If any of the people who were happy turned angry or if a physical altercation were to occur between clients or between clients and staff, this could be a very dangerous situation. It would take place in a confined space, with 45 people, most of whom are intoxicated or having mental health issues, or both. That is 11 people for each staff member to manage on what wasn’t a terribly busy night, people who are not overtly able to manage themselves.

I know many of the outreach workers at SACY, and other outreach workers in the downtown core, and those that work in the field. Because of my work, I’ve made it a point to get to know them. Based on those interactions, I do not believe that this is a failure at their level. The staff and volunteers are doing their best with limited resources and challenging clients, not to mention staff turnover, COVID-19 and simple burnout.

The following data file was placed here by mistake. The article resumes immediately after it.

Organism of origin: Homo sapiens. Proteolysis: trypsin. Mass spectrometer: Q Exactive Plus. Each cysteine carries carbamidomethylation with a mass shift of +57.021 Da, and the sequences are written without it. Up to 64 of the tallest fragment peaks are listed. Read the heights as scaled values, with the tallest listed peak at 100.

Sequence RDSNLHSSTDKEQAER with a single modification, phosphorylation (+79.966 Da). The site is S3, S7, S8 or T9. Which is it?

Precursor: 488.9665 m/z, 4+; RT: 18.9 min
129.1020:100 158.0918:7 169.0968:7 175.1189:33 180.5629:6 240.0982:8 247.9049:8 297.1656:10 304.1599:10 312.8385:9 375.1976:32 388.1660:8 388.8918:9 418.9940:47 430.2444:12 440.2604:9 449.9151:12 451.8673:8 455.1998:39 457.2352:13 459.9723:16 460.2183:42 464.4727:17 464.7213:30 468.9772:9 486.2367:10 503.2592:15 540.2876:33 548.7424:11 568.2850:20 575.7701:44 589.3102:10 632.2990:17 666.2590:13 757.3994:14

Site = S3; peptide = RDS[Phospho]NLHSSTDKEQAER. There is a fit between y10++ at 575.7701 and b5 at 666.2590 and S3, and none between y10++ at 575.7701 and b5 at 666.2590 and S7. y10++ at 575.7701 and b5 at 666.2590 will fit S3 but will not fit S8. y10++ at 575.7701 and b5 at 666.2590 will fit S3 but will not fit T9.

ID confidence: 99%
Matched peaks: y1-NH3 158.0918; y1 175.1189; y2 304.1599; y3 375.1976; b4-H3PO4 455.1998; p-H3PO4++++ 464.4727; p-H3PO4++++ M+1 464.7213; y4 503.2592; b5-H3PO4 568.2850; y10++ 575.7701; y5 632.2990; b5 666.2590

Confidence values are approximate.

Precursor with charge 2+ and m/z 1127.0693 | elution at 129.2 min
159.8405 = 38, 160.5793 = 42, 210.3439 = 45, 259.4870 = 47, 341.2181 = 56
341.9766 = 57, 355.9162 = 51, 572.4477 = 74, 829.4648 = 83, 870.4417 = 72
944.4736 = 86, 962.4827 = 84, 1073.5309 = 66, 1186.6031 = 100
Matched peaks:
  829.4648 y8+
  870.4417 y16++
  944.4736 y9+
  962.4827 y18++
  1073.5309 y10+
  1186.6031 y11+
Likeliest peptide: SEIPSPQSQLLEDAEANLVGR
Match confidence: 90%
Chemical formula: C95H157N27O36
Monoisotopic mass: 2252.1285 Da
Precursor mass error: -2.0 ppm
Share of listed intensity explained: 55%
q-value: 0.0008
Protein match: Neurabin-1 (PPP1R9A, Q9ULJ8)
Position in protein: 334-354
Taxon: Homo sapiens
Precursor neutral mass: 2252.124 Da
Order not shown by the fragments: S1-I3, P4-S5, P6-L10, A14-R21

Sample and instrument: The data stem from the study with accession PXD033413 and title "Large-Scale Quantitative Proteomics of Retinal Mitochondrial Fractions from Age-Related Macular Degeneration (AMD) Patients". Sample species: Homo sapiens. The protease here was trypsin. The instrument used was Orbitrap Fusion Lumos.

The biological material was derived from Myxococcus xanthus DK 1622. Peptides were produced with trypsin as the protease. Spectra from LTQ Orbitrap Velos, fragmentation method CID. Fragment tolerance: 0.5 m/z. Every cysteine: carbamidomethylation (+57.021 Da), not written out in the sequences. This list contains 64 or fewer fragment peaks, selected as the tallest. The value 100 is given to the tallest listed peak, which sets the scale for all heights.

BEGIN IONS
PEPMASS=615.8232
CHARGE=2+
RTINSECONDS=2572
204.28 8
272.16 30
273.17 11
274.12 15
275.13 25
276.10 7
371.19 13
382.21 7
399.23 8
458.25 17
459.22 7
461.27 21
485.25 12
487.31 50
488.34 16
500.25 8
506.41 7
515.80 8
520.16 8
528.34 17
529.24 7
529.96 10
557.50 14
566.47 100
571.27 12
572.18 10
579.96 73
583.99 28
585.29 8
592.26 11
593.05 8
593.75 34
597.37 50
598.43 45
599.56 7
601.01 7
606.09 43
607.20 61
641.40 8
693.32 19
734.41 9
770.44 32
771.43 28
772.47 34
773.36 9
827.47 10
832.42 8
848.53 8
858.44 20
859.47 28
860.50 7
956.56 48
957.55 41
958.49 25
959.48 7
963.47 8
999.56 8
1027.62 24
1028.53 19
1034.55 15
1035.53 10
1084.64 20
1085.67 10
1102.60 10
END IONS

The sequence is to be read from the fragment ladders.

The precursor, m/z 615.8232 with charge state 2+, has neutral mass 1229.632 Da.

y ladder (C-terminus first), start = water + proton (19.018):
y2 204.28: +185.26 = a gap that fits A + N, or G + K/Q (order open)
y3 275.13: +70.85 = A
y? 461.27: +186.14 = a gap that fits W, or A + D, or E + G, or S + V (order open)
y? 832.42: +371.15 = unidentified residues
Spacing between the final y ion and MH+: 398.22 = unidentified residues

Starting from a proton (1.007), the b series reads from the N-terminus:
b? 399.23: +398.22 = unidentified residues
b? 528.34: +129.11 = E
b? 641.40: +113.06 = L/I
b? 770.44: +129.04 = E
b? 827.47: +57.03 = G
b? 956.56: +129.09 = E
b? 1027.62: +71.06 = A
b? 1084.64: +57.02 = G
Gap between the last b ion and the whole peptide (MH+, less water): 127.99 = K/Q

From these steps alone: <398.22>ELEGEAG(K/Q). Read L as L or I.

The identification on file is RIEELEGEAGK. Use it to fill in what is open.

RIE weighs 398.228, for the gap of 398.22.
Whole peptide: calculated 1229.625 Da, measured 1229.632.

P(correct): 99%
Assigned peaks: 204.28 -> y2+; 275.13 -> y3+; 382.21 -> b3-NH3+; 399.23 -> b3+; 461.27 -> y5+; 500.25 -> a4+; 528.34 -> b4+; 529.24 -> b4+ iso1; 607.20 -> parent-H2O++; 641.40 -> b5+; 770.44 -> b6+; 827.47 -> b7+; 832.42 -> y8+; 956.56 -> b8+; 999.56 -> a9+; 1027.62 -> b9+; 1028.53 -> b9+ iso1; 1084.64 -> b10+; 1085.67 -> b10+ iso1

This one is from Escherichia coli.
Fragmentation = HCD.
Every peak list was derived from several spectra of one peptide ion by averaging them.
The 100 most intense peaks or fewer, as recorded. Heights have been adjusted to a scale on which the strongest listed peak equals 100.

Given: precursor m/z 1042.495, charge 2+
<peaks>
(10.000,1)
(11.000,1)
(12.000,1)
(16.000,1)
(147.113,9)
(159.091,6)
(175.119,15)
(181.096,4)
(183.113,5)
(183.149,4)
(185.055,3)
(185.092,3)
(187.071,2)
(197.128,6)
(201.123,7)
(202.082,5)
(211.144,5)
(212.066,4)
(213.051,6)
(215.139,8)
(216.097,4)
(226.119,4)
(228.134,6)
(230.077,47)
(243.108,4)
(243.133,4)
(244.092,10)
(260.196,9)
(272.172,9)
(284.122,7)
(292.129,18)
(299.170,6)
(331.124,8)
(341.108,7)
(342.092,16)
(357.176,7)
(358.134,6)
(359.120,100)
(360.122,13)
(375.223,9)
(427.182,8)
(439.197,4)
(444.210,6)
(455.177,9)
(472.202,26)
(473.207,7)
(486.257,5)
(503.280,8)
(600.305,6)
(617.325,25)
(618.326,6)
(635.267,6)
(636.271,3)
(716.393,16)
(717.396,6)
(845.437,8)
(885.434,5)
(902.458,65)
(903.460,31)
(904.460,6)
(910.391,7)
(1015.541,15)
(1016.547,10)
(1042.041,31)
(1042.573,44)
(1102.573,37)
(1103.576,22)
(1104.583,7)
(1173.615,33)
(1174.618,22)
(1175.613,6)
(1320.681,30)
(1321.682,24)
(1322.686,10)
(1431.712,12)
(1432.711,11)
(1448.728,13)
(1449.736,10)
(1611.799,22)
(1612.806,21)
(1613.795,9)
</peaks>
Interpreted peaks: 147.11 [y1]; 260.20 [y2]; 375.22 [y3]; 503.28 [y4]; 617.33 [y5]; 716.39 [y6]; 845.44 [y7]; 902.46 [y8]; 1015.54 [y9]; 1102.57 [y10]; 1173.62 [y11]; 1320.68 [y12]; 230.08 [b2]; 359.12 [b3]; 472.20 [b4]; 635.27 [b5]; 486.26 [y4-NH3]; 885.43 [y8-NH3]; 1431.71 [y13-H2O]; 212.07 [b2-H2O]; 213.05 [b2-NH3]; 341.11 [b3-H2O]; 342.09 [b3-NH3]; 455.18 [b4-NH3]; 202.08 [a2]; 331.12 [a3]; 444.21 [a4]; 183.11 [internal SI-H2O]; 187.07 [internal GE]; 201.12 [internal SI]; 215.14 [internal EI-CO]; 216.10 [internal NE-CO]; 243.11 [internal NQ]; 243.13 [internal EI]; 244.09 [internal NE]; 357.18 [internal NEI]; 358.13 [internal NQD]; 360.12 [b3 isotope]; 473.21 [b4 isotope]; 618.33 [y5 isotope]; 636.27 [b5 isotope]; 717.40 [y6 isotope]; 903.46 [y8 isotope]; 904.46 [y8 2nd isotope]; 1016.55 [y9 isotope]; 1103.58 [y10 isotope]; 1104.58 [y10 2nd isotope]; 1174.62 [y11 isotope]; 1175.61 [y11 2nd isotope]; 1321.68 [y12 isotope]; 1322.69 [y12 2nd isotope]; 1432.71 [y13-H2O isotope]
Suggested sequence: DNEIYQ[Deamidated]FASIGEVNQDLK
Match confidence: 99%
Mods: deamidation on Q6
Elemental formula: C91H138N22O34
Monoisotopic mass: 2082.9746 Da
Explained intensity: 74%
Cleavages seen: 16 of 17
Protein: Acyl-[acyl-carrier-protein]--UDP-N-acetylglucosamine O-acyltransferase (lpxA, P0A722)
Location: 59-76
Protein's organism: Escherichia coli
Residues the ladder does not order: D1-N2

This is much larger than those few staff who put in the hours each night. The city is struggling to provide care and services to the dozens and dozens and dozens of people living on the street, people who weren’t here just a few short years ago. 

But the buck has to stop somewhere. Serious attention must be brought to bear to the situation at the 199 Larch St. warming centre. I witnessed a centre for those in crisis that is deeply in crisis itself, and if something isn’t done and done soon, the situation could turn tragic.

Jenny Lamothe is a reporter with She covers the diverse communities of Sudbury, especially the vulnerable or marginalized, including the Black, Indigenous, newcomer and Francophone communities, as well as 2SLGBTQ+ and issues of the downtown core.